It is worth mentioning that the Indian Air Force was renamed as Indian Aerospace Force on October 6 last year, in preparation of the induction of AGNI missile systems and their maintenance and operation by IAF personnel. India’s Defence Research and Development Organization has taken unduly long time of sixteen years to develop and test fire the AGNI missiles. The AGNI IRBM programme was started by the DRDO in early 80’s. By 1984 funds, resources and infrastructure was in place.The test firing of AGNI II from a mobile launcher at the interim test Range in Chandipur-on -sea in Orissa was witnessed by Defence Minister George Fernandes, Chief of the Air Staff IAF Air Chief Marshal A.Y Tipnis, Indian Army Vice Chief Lt. Gen V.K Oberoi, and a team of scientists including Scientific Advisor Dr V.K Aatre and Programme Director Prof R. N Aggarwal. The timing of the test is also significant for the aforesaid reasons and the fact that it was test fired a day before Mr Li Peng, Chairman of China’s National People’s Congress (Chinese Parliament) and the second most important personality of China was to depart India for home. Indian media had commented adversely when People’s Republic of China had conducted a nuclear weapon test in 1990 during the official visit of the President Venkataraman to China. Many Indian analysts commented that it was a tit for tat for the Chinese nuclear test of 1990. The timing is deliberate to send a message to Beijing not to under-estimate Indian resolve to become a global player and sensitivities for not being treated as an equal.

Some salient features of the AGNI II missile merit attention. The AGNI II is a solid fuelled missile, and can be rail and road mobile. Use of solid fuels and the mobility will provide flexibility of operations i.e quick reaction, rapid launch, and survivability against attack. Mobility by rail and road will help surprise and pre-emption and will make for easy dispersal. It is not easy to detect and eliminate a missile attack system which is road and rail transportable and could be anywhere. Such mobility will safeguard the retaliatory first strike capability of the AGNI IRBM system, which is vital for credible deterrence ie second strike capability. Chief of the Army Staff Indian Army General Sunderajan Padmanabhan recently told Jane’s Defence Weekly that, ‘If nuclear deterrence failed, India must have a second strike capability’. An adversary unable to ascertain the location and deployment of a rapid firing mobile missile system will be vulnerable and deterred by the possibility of immediate massive retaliation. The AGNI II thus provides credible deterrence against a contemplated first strike by an adversary. And this will give an edge to India against its foremost adversary.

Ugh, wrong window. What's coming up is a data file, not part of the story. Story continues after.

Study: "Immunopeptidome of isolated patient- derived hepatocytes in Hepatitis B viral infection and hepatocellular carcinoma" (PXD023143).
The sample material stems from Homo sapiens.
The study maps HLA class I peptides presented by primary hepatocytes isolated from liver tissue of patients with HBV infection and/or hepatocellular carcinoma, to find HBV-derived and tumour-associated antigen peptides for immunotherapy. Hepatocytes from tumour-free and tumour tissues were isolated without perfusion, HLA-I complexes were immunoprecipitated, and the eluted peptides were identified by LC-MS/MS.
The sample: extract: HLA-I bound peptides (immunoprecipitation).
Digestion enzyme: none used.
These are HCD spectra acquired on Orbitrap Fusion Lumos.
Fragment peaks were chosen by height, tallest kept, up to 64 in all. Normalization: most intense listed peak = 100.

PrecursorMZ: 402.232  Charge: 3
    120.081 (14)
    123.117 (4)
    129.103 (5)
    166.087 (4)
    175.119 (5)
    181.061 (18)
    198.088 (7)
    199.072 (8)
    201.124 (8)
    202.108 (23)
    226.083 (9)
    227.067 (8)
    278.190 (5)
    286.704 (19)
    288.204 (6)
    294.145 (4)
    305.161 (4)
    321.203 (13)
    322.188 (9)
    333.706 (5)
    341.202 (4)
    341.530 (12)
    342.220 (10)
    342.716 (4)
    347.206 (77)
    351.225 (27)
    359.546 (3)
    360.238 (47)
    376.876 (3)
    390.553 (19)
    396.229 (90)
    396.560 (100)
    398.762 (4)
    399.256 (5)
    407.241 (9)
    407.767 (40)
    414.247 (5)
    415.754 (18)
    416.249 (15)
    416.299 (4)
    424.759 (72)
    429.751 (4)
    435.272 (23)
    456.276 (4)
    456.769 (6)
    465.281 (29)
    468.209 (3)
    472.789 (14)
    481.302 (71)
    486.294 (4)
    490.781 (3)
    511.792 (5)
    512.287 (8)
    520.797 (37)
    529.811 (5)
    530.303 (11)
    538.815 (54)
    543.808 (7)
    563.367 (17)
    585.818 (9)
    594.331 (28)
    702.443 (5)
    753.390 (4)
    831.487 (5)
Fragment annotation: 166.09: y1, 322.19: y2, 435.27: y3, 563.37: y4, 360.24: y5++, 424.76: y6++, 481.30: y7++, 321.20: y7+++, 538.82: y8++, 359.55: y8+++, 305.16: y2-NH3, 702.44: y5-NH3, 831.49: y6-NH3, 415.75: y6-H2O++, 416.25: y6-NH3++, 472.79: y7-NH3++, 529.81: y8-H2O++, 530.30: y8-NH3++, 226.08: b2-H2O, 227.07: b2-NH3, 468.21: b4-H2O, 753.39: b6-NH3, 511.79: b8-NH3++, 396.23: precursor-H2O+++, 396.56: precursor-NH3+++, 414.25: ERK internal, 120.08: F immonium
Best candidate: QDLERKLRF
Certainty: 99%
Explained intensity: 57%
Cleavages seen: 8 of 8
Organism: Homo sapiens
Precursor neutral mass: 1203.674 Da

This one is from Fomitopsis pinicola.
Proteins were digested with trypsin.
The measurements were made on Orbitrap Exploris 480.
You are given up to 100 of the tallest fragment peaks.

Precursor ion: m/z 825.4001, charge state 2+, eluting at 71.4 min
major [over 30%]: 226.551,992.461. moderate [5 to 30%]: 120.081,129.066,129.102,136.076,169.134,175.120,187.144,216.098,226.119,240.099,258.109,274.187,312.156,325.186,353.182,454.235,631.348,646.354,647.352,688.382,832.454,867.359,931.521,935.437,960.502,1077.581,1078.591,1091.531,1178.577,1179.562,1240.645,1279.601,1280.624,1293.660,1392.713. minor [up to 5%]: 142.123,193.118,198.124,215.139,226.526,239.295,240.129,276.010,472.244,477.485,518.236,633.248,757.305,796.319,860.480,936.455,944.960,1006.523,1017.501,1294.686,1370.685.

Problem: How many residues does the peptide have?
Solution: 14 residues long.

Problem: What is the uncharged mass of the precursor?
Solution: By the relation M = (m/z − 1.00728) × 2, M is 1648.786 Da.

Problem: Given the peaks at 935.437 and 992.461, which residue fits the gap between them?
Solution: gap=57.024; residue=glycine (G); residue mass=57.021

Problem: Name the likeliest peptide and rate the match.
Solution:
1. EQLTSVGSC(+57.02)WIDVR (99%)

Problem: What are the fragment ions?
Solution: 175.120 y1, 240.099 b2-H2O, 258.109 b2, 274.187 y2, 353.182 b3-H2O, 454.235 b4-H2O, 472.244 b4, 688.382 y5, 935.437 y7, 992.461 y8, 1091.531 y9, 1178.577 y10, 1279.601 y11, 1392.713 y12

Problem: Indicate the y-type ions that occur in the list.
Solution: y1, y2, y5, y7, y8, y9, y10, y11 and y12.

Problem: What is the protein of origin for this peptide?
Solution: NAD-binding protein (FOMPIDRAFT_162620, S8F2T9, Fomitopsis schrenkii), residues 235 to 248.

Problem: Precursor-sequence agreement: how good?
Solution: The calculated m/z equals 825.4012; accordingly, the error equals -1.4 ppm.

India plans to develop and launch AGNI III with a range of 3500 Km in coming years.The Indian geo-stationary satellite is also to be launched within the next few weeks, establishing thereby India’s comprehensive missile capability. India has obtained wavers from the United States enabling it to pursue Light Combat Aircraft and missile programmes unhindered.Hindustan Aeronautics Bangalore (HAL) was cleared to fit and fly the LCA with General Electric 404 F engine and American fly by wire and control systems. The sold fuel for the AGNI II missile reportedly has been supplied to DRDO by Russia and by American companies. While the US Department of State had made an issue of Pak-China cooperation in the defence and missile fields, forcing such cooperation to stop, India has been supplied state of the art technologies and materials for the under developement Light Combat Aircraft, AGNI II IRBM and the Indian Geo-stationary satellite? Pakistan should take serious notice of Indo-US collaborations which threaten peace and stability of the region. The incoming Bush Administration should be asked to stop India’s missile and nuclear proliferation proclivities and activities, and violation of missile restraint regimes which are bound to trigger a dangerous missile and nuclear weapon race in South Asia.